Interview with Landscape and Urban Wildlife Photographer Kate Jaconello
Kate Jaconello is a freelance photographer, specialising in landscape and urban wildlife photography. Kate lives in Greenwich, London, UK and is also a classical / new age composer.
I spoke with Kate to find out more about her fascinating career.
How did you get into photography and what made you decide to become a photographer?
I had always been into music, song writing and playing in bands, and later on became a new age/classical composer. This was my creative life from when I started to learn the piano at age 7.
Then a few years ago my dad, stepdad and step mum all had ill health at around the same time and I was finding it more difficult to dedicate my time to my composing. This coincided with me taking a few photos on my phone for fun. I had some lovely reactions and a couple of photography friends commented on me ‘having the eye’. I did really enjoy taking photos, so on impulse I went and purchased an entry-level camera. That was it; I was hooked.
My creativity had found another outlet, something I could do on the move and alongside my family commitments. It was also incredibly healing at a very difficult time. I would liken it to mindfulness, stepping into another world, and stepping out of the turbulence of the other problems going on around me. And it didn’t matter whether that was for 5 minutes or a day; it calmed me and helped me cope.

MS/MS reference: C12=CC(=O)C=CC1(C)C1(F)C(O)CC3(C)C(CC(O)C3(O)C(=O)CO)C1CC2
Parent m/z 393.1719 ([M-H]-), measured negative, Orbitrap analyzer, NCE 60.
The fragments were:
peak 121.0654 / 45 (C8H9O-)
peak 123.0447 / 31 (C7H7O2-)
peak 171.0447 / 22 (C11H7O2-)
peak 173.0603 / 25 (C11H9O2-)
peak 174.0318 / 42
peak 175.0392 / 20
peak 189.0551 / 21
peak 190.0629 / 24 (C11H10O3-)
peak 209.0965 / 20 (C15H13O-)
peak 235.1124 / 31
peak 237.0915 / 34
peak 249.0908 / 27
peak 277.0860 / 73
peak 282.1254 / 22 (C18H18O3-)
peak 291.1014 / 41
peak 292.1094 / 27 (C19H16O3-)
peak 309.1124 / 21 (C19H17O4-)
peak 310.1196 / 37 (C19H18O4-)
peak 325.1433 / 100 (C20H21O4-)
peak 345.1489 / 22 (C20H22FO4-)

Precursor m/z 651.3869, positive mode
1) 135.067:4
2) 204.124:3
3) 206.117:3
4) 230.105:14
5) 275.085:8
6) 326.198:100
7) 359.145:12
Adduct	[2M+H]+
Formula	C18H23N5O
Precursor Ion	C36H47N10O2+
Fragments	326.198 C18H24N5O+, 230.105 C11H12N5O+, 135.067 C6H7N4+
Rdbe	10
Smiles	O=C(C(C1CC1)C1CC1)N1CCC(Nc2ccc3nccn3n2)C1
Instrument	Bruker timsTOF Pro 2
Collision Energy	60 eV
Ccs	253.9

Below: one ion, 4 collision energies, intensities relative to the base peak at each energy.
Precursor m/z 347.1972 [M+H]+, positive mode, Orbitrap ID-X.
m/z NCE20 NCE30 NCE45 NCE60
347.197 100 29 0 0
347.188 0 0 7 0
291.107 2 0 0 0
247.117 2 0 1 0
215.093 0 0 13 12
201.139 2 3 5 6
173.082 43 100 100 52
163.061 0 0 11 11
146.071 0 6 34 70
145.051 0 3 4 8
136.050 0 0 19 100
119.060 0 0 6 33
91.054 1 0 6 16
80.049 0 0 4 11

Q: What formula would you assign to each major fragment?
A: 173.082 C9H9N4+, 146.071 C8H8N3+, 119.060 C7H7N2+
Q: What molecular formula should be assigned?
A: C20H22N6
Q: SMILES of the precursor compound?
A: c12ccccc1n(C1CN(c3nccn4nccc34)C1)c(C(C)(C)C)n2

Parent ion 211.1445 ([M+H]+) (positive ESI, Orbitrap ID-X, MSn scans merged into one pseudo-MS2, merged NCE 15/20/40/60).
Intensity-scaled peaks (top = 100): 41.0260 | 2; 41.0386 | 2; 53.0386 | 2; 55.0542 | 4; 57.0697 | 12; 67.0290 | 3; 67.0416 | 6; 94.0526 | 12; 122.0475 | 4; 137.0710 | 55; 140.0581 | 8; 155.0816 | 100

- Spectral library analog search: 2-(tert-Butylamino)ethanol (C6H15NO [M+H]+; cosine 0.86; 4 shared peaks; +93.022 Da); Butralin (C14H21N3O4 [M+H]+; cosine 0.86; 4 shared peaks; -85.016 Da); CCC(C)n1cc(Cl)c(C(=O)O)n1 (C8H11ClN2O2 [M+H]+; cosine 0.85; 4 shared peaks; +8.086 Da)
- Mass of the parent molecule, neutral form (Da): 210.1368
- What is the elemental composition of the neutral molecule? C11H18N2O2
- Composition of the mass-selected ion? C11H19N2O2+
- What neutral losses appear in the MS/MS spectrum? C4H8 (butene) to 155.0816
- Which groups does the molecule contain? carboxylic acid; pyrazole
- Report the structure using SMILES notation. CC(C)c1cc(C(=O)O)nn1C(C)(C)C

Sadly, my dad, stepdad and step mum have now all passed away. I’m glad to report my amazing mum is still here. My photography is still with me and stronger than ever. It has certainly evolved since I started just over 3 years ago, and I now have my own photography business.
What kit do you shoot with and what would you say are your essentials to have on a shoot?
I currently use an Olympus OMD EM1 Mark II as my main camera with a Pana-Leica 100-400mm lens for my wildlife photography. I also have the Olympus 12-100mm f4 M.Zuiko PRO Lens for my local landscape work.
And that’s it. I like to travel as light as possible when I go out and not be weighed down by gear or accessories. I keep it as simple as possible. The gear we use is of course important, and so is the moment. I was out walking with 1 camera and 1 lens when I took this, my best selling photo to date.
What made you start shooting wild animals, birds and insects? Is this something you’re particularly interested in?
My now first love of urban wildlife photography was a very organic development. As corny as it sounds, I believe my creativity is heart led. I just let things happen naturally. I’ve always been spiritual and I like to make a difference if at all possible; I always follow my intuition, even if it doesn’t make sense at the time. And that has all led me to taking pictures all these wonderful urban creatures.